Although I had been avidly following Iceland’s phenomenal success at the European football championships over the past few weeks and the team’s triumphant homecoming two days earlier, I couldn’t blame it entirely on the sea of blue-clad supporters in France and Reykjavík that the fan tribune favourite “Ég er kominn heim” was playing on repeat in my head as the bus rolled into Neskaupstaður last week. Coming home was exactly what it felt like as I stepped out of the vehicle and saw the sun glittering on the fjord, and even more so when I pitched my tent on the familiar campground some twenty minutes later. I had come by myself as usual but immediately run into a group of like-minded folks that turned out to be the most awesome camping buddies you can imagine. The four-day party started right there and then, and it’s a minor miracle that I actually made it to Marduk a couple of hours later. Who kindly delivered a much better show than at Firebox Festival back home in Finland in 2011, the only Marduk gig I had seen before – which had ended prematurely under chaotic circumstances.
Marduk – More pics here
That I nevertheless almost fell asleep during their set was by no means the Swedes’ fault, it was merely the consequence of having been up for almost 24 hours after a very short night. Bummer, because I really wanted to see Agent Fresco again. And yes, also Úlfur Úlfur – I’ve never been into hip hop but kind of like their stuff, or at least appreciate it. Might use the verb “like” with more certainty here if I had managed to see them live that night, but alas, exhaustion got the better of me and commanded me home to my sleeping bag after the first couple of Agent Fresco songs. A shame.
Agent Fresco – More pics here
The grocery store next to the campground had already been closed when I arrived on Wednesday evening, so my first mission on Thursday morning was to buy food. Turns out that grilled herring makes as good a breakfast as any, especially since I only had to raise my eyes from the grill and look out over the tents to see where it had come from. The Eistnaflug campground is on the side of a mountain that continues right down to the fjord, not dramatically steep but enough so that last year several tents got washed away by the rain. I’m glad to report that the weather was considerably better this year.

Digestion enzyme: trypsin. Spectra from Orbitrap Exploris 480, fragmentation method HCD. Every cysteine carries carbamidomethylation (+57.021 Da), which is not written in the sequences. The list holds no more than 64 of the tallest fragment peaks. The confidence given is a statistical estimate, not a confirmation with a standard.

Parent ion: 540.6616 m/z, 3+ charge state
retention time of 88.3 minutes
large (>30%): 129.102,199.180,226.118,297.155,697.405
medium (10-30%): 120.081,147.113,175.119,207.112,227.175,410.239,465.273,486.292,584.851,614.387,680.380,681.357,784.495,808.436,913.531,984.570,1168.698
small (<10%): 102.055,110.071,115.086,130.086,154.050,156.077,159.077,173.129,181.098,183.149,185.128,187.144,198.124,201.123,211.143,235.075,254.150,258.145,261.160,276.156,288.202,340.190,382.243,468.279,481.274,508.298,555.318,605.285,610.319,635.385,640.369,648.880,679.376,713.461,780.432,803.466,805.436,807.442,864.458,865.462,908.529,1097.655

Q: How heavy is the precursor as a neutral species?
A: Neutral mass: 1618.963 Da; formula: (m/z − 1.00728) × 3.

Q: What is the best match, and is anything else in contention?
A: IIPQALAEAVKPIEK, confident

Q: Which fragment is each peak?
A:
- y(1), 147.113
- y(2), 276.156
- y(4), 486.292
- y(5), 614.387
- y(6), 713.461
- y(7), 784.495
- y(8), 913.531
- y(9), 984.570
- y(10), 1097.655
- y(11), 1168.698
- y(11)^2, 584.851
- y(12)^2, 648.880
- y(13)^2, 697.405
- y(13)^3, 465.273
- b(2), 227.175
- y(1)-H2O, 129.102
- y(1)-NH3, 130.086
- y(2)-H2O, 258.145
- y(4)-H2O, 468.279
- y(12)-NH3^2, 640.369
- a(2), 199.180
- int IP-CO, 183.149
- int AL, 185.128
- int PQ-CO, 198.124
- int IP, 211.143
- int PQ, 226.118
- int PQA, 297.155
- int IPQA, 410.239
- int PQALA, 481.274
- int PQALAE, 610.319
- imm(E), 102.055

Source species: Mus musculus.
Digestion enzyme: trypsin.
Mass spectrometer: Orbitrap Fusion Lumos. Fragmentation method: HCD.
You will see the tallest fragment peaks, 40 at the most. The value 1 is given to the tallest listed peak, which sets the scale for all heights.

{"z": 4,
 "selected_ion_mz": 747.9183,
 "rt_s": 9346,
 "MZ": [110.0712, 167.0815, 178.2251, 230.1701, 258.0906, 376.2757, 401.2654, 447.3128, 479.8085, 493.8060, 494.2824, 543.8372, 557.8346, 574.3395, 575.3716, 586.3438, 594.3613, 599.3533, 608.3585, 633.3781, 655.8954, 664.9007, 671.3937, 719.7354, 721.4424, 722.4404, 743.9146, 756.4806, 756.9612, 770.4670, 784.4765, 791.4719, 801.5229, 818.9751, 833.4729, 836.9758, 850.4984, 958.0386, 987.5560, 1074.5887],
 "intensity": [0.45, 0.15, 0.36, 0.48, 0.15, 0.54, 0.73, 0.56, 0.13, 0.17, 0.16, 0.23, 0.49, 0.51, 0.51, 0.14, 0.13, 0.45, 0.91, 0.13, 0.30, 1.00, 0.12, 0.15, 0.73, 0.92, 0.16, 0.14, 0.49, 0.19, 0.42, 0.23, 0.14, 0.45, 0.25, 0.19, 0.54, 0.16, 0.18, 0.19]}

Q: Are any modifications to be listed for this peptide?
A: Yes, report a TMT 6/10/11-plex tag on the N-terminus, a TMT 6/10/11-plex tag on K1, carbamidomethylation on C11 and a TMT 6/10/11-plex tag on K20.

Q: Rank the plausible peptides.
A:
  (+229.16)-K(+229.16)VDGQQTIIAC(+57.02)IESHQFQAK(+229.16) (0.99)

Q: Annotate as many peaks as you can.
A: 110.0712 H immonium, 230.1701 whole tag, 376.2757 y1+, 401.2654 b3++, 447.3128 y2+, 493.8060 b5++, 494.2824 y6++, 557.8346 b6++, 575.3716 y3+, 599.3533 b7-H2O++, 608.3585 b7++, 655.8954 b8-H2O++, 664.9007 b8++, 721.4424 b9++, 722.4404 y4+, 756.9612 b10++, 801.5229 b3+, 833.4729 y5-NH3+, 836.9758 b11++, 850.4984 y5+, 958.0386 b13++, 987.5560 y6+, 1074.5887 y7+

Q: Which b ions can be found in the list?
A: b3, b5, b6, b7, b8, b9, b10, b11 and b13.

I had slept long into the day and by the time I had finished my fish, it was mid-afternoon and time to head downhill into the village, because one of our campground posse was due on stage at five o’clock. His band Urðun was the one whose logo I had not been able to figure out when it first appeared on the Eistnaflug page, and true to the implied promise of brutality, they made sure that by the time they finished, I was utterly awake and ready for the day.
Urðun – More pics here
Less heavy but more melodic was the following band, Nykur. Their new release had recently been Album of the Week on RÁS 2 (as a foreign-based student of Icelandic I greatly appreciate the benefits of internet radio), so I was halfway familiar with it and actually ended up buying it after the show, although the studio versions do not completely match the band’s live energy. Straightforward hard rock with good melodies, and I’m rather glad that the occasional nods to power metal are more discrete than the cover and the lyrics might lead the listener to expect.
Nykur – More pics here
Next on were Dark Harvest, an instrumental trio around Iceland’s own guitar legend, Gulli Falk. Since this veteran of many bands was recently diagnosed with cancer, colleagues and fans have been supporting him with a fundraising campaign as well as a tribute concert with all of the country’s top metal acts, and it felt comforting and reassuring to see the man live on stage, in admirable shape and playing that guitar like he’d never been sick. May the force be with him for many years to come.
Dark Harvest – More pics here
I couldn’t watch all of Dark Harvest because I also wanted to see Zhrine, which almost simultaneously played on the other stage. Most bands I watched on Thursday played on the Brennivín stage at Hotel Egilsbúð, the former main venue of the festival. Since last year, the actual main stage (called Boli stage after the sponsoring brewery) has been at Íþróttahúsið, the local school gym, which has an approximate capacity of 1000 or slightly over and is located a ca. ten minutes’ walk uphill. Zhrine were well worth the walk, being one of Iceland’s up-and-coming death/doom bands and heavier than a glacier jeep yet not without their more reflective moments. Extra style points for the slender electric upright bass – don’t think I’ve ever seen one of this kind before, and most certainly not in a death metal context.